Furthermore, and I’m perfectly aware that this is a little morbid and fatalistic but bear with me here, who knows what the future will bring. These last few months have really gotten me thinking about how little time we have in general. It’s another cliché, of course it is. But the thing about clichés is that they are true, and sometimes you need to figure them out for yourself.

I’ve always been one who saves up, be it money in the bank, ammo in a video game, or projects to work on. Saving up, at every turn, because it’s better to have it for later if you don’t need it now. It’s a good approach and it’s served me well in times of emergency. But I’ve also denied myself many things and experiences in the name of “this is not the right time”. Yet, how do I know when the right time is? There’s no discrete amount of rightness, rather an infinite spectrum. And you get used to it, so it’s harder and harder to let go and loosen up.

I sometimes joke that “at any rate I have to die” when I do something somewhat hedonistic, whether that’s eating another chocolate croissant or buying a drone. It’s a joke, but lately I’ve been giving it some serious thought. I don’t mean this to be creepy, but then again it’s my stream of consciousness, so who cares? The point is: it’s exactly like that, at any rate I have to die. Again, it’s a cliché, but it’s a whole different experience when you reach that conclusion independently, instead of just reading it on a motivational poster.

I do have a finite number of days left in my life. I did start dying the moment I was born. Those are facts, and they apply to everyone, like it or not. Now I do not dwell in the delusion that I’ll accomplish something great that will change the course of humanity, nor that my own life is special to others in any way. But it is true that I only have so many moments to do something I enjoy, or something good, ideally both. It’s not even a matter of “I just wanna live while I’m alive” (Bon Jovi), because “there [are] worse things than dying” (Eric Bogle).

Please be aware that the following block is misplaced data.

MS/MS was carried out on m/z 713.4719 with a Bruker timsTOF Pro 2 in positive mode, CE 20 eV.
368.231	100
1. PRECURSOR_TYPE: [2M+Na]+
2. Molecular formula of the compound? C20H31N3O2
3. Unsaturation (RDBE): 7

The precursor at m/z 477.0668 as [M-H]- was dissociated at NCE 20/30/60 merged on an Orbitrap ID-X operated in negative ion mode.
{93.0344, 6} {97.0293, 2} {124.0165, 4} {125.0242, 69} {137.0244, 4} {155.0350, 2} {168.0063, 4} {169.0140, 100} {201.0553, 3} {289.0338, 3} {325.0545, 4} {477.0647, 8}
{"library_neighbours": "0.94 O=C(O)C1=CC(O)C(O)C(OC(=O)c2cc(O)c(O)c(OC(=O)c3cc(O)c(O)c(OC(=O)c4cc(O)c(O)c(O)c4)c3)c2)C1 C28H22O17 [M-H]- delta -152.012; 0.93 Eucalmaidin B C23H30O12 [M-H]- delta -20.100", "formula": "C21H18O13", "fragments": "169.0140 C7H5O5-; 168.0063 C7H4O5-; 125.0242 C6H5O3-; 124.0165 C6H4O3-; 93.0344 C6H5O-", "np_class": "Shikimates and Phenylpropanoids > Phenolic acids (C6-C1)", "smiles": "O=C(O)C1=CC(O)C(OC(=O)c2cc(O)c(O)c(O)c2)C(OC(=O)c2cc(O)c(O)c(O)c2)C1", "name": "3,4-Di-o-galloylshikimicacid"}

I’ve wasted many useful moments so far, and have no doubt, I will be wasting many more. Dealing for many years with certain things I don’t want to talk about is part of the reason, and I’m working on that. But my congenital sense of guilt? Well, I’m working on getting rid of it entirely. I may not be popular with others, and that’s fine. I just need to be popular with myself. I’m the one who’s always with myself (Max Pezzali), and I’m the one who needs to take care of myself. That means also taking the time to do something for myself, whether it’s writing, or taking photos, or recording a podcast. Even if time is limited, even if I can’t do it as well as I wish. A little is a slightly better than nothing, better than waiting for the perfect time, and much better than regretting the wait.

I look back at the things I was doing a few years ago, and I feel like I slowly lost track of those creative endeavors. Life got in the way, that’s for sure, but I also progressively distanced myself from them, as if growing up — or perhaps growing old — meant sacrificing myself in the name of some greater good. “I’ll do them when things get better” is a honest-to-god approach, but it also ultimately leads to nothing. And I can’t afford to lose myself even more.

I want to write, take pictures, record podcasts, try painting, make a movie, hack machines, create things. Not to be popular or famous, or god forbid rich; rather, just because I enjoy doing those things. And that’s all the reason I need, really, especially as I become more and more aware that time may be infinite in the universe, but is extremely scarce for a person.

So here’s the plan. I’m making no commitments, because life can and will get in the way. I’m not even giving myself a tentative schedule. But I’ll try to at least start writing more often, and hopefully post whatever I write on here. They may my thoughts and streams of consciousness, rather than “articles” or something useful. They may be rants. They may be politically incorrect and extremely biased. I don’t know and, to be completely honest, I don’t even care. Nor do I care whether one or a million people will read them, or even nobody. That’s not the reason I’m doing it. I also want to start picking up my photography again and doing a million other things I’ve put on hold until now, but that’s a whole different story.

And if the end result is not perfect, then who cares? I’ll try again and fail better: “I know the streets are cruel, but I’ll enjoy the ride today.” (Dream Theater)